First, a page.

Community consultation, innovation and a Masters dissertation
This week I graduated as a Master in Innovation from London’s Cass Business School. My fellow graduates were management consultants, tech experts, interior designers, marketeers and financial regulators; and each had their own reason for becoming an expert in innovation.
My own perspective was formed by a set of industries that I perceive to be achingly slow at innovation — urban design, property development and public transport. As a result, I was intrigued by how low innovation industries could be encouraged to innovate. I wanted to know how to get an industry, that had rested on its laurels for too long, to innovate and wondered what it could learn from innovative industries. My specific focus was two vastly different industries — the fast-paced technology industry and the slow-to-change property development industry.
I zoomed in on public consultation and how property developers engage with the people that a development will affect. From my own experience, I felt this process had little genuine consequence and was an area ripe for innovation — but felt that those conducting it rarely tried new things.
As someone who grew up fascinated by the changes happening to the city around me, I always felt giving normal people some control over a city’s development was massively important. However, this importance and fascination often evaporated whenever I attended a public consultation event in my local area. Watching obnoxious, un-representative locals arguing with self-righteous designers about tokenistic gestures and pre-decided outcomes, was not time well spent. Having now worked on the “other side” for over ten years, attending these events from the designer’s or developer’s perspective, my excitement for them has waned still further. I still get excited about the way my city changes, but I feel removed from the decisions that drive it.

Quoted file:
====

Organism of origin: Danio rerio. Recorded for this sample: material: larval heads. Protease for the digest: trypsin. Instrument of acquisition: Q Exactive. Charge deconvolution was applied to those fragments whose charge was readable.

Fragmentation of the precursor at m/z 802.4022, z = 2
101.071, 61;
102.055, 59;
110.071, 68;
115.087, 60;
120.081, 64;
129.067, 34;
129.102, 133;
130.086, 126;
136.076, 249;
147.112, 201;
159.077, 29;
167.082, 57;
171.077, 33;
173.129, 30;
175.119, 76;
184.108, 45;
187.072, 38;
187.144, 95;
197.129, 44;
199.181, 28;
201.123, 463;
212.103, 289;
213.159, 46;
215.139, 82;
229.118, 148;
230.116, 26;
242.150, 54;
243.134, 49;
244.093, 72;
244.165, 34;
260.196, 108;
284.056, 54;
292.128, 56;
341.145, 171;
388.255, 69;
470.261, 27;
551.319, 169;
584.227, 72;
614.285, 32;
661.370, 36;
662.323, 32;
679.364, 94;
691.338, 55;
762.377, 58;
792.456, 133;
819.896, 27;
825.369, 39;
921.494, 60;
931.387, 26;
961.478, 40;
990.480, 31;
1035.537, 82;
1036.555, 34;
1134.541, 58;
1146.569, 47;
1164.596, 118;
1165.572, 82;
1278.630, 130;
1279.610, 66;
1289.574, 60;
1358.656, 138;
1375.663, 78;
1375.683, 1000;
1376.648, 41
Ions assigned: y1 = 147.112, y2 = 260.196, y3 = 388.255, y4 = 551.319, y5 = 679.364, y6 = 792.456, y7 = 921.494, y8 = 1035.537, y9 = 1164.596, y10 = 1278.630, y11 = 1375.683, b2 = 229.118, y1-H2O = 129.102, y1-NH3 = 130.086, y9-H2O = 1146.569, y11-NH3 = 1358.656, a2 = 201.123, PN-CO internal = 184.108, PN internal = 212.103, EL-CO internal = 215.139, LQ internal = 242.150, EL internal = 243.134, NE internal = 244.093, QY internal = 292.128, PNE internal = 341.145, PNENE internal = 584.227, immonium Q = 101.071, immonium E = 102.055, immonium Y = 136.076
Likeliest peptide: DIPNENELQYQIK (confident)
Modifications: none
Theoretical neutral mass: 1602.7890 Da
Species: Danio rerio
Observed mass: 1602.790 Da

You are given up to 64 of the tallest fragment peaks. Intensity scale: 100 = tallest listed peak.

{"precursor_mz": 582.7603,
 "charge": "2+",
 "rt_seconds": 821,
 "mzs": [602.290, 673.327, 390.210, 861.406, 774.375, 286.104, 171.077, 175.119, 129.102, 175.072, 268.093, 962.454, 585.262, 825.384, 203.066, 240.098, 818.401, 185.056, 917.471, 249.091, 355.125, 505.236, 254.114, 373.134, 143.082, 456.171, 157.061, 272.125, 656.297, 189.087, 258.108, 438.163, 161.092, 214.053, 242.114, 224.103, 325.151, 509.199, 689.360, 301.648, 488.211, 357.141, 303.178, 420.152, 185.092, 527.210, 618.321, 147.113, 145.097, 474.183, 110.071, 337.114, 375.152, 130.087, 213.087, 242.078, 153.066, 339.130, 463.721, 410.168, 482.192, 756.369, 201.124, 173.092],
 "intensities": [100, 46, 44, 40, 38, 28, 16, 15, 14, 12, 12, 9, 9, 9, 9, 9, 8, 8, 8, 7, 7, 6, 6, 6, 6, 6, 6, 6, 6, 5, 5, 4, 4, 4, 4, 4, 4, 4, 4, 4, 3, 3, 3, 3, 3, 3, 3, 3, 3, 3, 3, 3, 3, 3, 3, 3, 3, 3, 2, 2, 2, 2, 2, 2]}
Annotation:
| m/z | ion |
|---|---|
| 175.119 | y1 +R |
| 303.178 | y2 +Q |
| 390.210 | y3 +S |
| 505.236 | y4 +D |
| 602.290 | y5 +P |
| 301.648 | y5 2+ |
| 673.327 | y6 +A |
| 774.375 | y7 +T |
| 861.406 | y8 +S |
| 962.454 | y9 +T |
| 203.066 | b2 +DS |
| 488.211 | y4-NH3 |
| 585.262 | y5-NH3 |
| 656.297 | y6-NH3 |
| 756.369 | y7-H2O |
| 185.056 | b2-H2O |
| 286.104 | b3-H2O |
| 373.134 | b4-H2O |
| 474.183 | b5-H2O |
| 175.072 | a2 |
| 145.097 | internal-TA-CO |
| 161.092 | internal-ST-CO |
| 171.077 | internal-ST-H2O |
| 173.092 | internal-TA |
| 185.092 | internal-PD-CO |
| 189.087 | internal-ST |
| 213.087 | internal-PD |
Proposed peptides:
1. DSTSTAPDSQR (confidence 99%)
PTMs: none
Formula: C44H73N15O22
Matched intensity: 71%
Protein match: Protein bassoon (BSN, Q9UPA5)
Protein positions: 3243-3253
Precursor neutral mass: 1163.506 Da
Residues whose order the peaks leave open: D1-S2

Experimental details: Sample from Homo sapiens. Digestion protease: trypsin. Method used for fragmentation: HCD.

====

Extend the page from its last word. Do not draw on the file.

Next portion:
Meanwhile, every other part of twenty first century life is offering us opportunities to engage and asking for our feedback. My phone and computer asks my permission to send automatic feedback to Google, Apple and Microsoft; phone apps use this real time data to tell me the best way to get across the city at any given moment; my news feed on Facebook uses algorithms to work out exactly what I want to see and which adverts may persuade me to buy. But my city (and the new apartment block due to deprive me of sunlight) doesn’t care what I want, who I am, or how it might affect me.
It was in this context that I focused my Master of Innovation dissertation on working out how the property development industry might be disrupted (and made better) by a few ideas from the technology industry.
Twelve months on I’ve learnt a lot about innovation, public consultation and the property industry. I also met loads of amazing people and I came up with a few ideas that may help to reduce the gap between the way a city changes and the people that use it.
Over the coming weeks and months, I’ll let the story of my research — starting with the theory of disruptive innovation and how cross-industry thinking might help create it.